They really missed an chance to have her ask why he couldn’t “get it up.” Opportunity lost, I suppose.

The thought has occurred to me that perhaps EPIC #0 isn’t meant for me. After all, while not popular per se in high school, I certainly didn’t experience anything akin to James’ hyperbolic caricature of the experience. Eric’s your average Caucasian heterosexual male, who seems strangely bereft of the familial and societal pressures most of us had growing up…and that’s resoundingly boring. But that does beg the question: just who is EPIC’s target audience?

Off-handedly, you might say that it belongs in the less discerning hands of a youth. And while it’s true that EPIC is free of gratuitous violence and nudity, I certainly wouldn’t recommend a book where the jock Mitch Anderson addresses Eric as a “tampon-lick” and a “pube burger.” It’s gross; nobody talks like that, but this name-calling’s cardinal sin is that it’s resoundingly unfunny. However, if discussions of catheters and exclamations of “there’s dookie!” leave you in stitches, then EPIC is for you…you nondescript middle-schooler, you.


I…just…uhh…just read the panels. They speak for themselves.

Over in the art department, it’s just as much of a mixed bag. EPIC’s cover art is action-packed, detailed, and colorful, with great character expressions (especially the grimace on Eric’s face while he fends off T-Kong). Eric’s remark of “seriously ladies…not…helping,” cleverly simultaneously addresses the female bystander’s gawking and (presumed) Instagramming, as well as his general newfound plight with women. But EPIC has opted for the “bait and switch,” as Fico Ossio (pencils) and Arsia Rozegar’s (colors) fantastic cover, is followed by a very different aesthetic in Matt Zolman’s interior pencils.

I understand that Comix Tribe is, relatively speaking, a fledgling publisher, with limited resources. But they should at least understand to keep the art as consistent as possible in the first issue. By all means, go ahead and bring in different cover artists, or swap out artists mid-issue later on…but not in the first issue. Appropriately enough, it looks like Ossio will be handling cover and interior duties with EPIC #1, as Zolman’s obligations outside of Comix Tribe will relegate him to variant covers and the ilk for the foreseeable future. Overall, the future of EPIC’s art is promising.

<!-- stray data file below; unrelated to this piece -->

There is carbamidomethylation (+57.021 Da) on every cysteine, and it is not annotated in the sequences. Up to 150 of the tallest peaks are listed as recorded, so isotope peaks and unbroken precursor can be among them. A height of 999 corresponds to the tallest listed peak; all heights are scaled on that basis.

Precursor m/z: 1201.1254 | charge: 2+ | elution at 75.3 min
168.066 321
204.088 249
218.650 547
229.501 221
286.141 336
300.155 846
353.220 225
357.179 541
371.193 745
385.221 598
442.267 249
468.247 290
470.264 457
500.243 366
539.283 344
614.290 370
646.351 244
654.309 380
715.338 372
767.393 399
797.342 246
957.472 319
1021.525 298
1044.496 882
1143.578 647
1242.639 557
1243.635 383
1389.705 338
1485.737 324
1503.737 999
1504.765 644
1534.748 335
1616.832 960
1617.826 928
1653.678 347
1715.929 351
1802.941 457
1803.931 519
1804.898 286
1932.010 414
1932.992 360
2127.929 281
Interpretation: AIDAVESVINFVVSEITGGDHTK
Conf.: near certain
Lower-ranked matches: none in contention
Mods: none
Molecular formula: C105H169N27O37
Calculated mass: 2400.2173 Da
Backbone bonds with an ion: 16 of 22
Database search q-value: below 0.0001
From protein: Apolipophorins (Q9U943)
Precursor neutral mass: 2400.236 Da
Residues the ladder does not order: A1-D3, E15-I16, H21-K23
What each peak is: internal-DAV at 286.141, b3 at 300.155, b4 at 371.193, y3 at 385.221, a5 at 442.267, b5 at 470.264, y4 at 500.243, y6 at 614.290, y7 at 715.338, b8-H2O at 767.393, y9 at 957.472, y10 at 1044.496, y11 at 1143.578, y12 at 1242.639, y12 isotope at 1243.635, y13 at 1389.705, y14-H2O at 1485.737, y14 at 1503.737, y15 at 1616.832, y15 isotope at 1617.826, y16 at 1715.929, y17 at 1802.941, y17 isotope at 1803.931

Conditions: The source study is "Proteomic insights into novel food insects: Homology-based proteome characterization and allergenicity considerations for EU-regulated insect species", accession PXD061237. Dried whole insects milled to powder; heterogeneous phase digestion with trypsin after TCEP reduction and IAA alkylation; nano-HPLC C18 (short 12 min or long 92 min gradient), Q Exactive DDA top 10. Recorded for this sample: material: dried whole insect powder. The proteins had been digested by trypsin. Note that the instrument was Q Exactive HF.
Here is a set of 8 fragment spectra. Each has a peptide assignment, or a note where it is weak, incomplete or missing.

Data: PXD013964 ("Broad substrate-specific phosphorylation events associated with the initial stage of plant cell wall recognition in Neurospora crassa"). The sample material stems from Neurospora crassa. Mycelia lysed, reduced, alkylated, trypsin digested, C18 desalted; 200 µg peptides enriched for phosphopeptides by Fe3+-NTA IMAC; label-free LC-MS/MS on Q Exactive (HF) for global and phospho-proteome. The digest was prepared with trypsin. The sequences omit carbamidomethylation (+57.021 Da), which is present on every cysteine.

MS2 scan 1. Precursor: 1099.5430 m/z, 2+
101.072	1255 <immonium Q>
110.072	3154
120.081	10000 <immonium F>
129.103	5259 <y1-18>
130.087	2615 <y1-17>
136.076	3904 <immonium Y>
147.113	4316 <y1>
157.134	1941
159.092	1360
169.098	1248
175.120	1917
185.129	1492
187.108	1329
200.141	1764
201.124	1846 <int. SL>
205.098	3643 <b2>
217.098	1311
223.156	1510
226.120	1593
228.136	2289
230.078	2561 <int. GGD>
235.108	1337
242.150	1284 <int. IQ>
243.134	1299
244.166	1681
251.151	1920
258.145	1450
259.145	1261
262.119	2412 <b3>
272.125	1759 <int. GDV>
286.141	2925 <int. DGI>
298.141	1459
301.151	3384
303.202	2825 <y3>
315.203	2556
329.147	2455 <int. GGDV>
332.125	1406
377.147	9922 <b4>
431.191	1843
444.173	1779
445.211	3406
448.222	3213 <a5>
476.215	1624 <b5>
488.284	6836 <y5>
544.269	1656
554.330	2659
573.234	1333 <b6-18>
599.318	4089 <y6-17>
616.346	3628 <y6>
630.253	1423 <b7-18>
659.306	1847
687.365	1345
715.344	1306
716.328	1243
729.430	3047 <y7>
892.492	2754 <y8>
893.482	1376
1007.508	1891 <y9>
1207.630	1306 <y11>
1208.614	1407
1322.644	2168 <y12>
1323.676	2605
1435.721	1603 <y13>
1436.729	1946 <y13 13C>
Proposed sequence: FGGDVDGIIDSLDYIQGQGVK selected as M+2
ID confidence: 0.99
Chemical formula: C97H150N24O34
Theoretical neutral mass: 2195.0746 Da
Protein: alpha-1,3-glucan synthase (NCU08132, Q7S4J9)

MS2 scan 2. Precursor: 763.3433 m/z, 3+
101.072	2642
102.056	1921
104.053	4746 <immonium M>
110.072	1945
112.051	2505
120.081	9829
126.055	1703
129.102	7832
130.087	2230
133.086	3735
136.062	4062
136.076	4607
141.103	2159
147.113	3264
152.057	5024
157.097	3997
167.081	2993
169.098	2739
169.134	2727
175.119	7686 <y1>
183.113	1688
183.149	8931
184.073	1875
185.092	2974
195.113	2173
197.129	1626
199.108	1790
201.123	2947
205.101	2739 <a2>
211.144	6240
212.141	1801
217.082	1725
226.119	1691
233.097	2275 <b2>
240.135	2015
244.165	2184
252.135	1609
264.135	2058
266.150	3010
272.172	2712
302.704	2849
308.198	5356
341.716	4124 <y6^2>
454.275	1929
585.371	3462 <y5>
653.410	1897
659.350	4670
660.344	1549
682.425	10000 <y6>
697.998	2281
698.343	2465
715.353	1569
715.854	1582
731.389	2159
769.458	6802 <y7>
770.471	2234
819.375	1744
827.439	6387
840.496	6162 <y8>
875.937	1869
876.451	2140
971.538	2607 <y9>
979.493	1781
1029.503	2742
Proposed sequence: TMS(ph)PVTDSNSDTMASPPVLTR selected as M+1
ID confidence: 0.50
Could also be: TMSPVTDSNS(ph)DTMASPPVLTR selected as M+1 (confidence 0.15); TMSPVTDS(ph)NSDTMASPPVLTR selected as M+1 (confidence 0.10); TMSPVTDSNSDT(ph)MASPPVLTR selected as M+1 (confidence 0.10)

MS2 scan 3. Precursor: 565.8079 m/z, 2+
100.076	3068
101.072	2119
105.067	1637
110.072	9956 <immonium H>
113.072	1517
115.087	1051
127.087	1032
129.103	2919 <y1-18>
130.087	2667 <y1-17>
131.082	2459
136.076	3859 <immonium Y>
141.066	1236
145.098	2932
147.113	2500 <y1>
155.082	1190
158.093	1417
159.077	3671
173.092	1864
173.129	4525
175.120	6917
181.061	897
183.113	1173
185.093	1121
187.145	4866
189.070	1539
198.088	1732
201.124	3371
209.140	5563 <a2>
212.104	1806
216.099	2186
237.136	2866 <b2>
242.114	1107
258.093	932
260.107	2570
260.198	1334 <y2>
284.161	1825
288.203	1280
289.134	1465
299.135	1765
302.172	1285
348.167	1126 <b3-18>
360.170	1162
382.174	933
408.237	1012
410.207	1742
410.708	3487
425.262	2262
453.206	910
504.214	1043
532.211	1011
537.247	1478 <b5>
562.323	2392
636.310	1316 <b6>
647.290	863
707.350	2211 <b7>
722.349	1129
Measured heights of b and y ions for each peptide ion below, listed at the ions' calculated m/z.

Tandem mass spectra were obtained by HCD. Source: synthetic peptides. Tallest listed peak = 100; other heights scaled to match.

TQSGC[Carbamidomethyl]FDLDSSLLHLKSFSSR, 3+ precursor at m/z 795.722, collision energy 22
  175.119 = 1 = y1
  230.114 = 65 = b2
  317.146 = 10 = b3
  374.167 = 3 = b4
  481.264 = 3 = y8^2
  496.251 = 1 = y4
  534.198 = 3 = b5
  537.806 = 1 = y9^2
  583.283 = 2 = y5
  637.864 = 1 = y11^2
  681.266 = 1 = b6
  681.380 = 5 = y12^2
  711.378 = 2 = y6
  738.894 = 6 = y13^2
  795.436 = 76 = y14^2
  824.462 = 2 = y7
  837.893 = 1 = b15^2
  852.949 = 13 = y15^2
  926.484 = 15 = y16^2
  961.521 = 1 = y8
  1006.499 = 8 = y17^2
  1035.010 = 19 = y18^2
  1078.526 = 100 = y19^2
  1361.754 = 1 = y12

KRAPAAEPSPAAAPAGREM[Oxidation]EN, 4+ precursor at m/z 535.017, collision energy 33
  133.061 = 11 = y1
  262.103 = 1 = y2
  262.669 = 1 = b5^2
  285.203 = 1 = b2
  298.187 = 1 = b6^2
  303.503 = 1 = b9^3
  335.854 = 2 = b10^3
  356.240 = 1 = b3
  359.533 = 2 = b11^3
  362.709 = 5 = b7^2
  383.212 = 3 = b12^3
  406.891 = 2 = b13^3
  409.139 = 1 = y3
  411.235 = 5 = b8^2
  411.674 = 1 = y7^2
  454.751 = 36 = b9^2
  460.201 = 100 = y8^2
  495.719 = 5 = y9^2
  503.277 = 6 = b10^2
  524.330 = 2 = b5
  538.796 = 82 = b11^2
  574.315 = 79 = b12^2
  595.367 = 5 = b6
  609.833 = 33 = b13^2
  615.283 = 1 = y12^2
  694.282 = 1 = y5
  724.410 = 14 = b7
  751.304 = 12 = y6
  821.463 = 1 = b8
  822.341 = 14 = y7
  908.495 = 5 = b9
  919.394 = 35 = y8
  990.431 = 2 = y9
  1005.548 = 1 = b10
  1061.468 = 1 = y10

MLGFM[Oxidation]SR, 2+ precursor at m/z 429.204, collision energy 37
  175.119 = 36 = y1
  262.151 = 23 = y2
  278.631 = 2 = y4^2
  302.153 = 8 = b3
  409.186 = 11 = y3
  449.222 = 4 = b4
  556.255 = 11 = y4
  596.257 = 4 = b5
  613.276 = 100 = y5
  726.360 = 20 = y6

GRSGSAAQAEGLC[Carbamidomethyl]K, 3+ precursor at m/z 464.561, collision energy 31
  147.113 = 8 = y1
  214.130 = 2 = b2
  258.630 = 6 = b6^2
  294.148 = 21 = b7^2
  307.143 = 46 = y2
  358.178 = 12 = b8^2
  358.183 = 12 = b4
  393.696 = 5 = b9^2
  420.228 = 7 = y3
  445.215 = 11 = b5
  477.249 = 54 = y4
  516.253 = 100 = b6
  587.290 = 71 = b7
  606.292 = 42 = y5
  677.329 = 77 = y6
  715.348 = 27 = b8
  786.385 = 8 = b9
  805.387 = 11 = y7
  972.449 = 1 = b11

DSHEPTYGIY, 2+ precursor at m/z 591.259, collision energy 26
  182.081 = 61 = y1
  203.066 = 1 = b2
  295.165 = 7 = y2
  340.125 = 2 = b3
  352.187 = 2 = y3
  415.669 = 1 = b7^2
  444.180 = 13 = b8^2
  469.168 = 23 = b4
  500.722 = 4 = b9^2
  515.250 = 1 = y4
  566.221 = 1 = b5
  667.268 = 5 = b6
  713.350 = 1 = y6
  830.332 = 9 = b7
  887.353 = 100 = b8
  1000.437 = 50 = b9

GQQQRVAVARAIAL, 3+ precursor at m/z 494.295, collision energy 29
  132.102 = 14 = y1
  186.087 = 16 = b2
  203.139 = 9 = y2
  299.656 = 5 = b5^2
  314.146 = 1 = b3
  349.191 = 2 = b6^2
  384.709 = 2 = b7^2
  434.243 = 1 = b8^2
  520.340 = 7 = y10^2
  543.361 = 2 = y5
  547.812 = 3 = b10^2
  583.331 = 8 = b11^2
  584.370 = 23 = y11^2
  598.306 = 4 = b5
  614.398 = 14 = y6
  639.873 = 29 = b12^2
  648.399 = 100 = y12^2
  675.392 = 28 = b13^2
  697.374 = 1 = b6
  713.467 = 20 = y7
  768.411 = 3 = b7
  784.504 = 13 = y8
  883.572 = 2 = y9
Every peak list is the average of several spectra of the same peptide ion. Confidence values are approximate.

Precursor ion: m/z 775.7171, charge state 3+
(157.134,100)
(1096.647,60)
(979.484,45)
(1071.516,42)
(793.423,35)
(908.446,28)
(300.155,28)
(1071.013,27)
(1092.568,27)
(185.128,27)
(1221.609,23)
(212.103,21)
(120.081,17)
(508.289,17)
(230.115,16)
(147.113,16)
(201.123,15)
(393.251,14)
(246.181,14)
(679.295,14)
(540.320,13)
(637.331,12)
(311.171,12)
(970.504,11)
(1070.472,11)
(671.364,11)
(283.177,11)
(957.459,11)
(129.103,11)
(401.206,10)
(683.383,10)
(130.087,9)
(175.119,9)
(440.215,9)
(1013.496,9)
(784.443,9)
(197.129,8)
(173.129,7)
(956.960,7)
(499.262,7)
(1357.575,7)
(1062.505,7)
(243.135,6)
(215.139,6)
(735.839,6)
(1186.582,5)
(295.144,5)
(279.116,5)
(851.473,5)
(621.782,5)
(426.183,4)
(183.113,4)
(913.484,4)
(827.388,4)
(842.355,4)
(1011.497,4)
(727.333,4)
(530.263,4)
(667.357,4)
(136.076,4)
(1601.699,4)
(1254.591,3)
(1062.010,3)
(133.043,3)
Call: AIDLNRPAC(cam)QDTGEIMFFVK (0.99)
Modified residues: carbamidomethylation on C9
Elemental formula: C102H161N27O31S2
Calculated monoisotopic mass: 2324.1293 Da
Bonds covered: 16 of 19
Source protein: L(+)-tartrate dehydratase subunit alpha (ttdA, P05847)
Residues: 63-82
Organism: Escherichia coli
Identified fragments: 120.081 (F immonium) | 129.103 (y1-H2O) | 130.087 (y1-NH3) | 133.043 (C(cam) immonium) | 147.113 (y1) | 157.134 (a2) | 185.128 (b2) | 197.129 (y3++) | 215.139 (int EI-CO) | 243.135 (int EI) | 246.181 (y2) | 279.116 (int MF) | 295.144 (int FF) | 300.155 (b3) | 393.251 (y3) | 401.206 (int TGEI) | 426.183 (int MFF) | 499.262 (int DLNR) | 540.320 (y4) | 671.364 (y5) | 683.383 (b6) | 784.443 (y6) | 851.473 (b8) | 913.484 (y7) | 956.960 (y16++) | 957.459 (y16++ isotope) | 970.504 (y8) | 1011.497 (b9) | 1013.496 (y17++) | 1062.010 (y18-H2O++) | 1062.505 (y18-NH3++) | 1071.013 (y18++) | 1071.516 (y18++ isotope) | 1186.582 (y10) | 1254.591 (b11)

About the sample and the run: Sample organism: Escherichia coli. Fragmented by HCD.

EPIC’s cover, obviously

However, the art of EPIC #0 hits a couple of stumbling blocks. As I hinted at above, the pencils switch from Zolman to Ossio for the final six pages of the issue. Normally I’d point out that this is verboten if the swap isn’t for narrative reasons (it isn’t) or if the two art styles are aesthetically dissimilar (they are) but I like Ossio’s energetic art enough (check out when Epic crashes into the rich gentleman’s car to see Ossio’s chops) that I’ve forgiven this transgression.

Yet Zolman’s pencils pose some minor problems for me. For example, I like his depiction of Epic’s rogues’ gallery; it’s varied and fun (even if it does seem to borrow the Avenger’s resident Asgardian as well as the Hulk) and Zolman draws action-packed and busier panels proficiently. But the some of the close-up shots (especially those of Eric) often leaves characters with a “derpy” expression, and in several instances, throws off the mood of a scene. In addition, many of Eric’s facial expressions when speaking seem recycled and have an odd open-mouth gaze to them. If anything, I prefer Ossio’s execution of Zolman’s designs.

This is Ossio’s work…as you can tell, there’s quite a difference.

In the end, it’s tough for me to criticize EPIC, even if my review might indicate otherwise. I love creator-owned comics, and their willingness to prove that fresh ideas and unique visuals can stand “toe-to-toe” with the “old guard.” But that doesn’t mean that indie comics or smaller publishing studios get to be handled with “kid gloves” either. And who knows? Maybe James and Zolman have cooked up some creative ideas that won’t have our titular protagonist being progressively thwarted by bikini-clad women or magazine centerfolds in upcoming issues. But speculation about the future of EPIC does not ignore the fact that this introductory issue is solidly average.

Overall Score
72 %

EPIC #0 is a run-of-the-mill teenage superhero origin story with stilted dialogue and art that runs from "faintly above average" to good.

Writing 65%
Pencils 70%
Colors 80%

About The Author

Growing up, Nick White dreamed of a career with the Chicago Bulls. This is because he was young and stupid, and his parents were of the "you can do ANYTHING" mentality.

When he was older, and probably not a whole lot smarter, Nick purchased Alan Moore's From Hell on a whim (that in itself probably says a lot). He was astounded to find that comics were as bizarre and twisted as his beloved Twin Peaks. After that he bought Batman: The Black Mirror strictly on the cover's aesthetics (Who the hell is Scott Snyder?" he said) and hasn't looked back since. Except, of course, in situations that necessitate such.

When he's not "busy" playing Castlevania or harassing Zander about what he ought to be reading, Nick continues to work on his makeshift shrine to Jeff Lemire.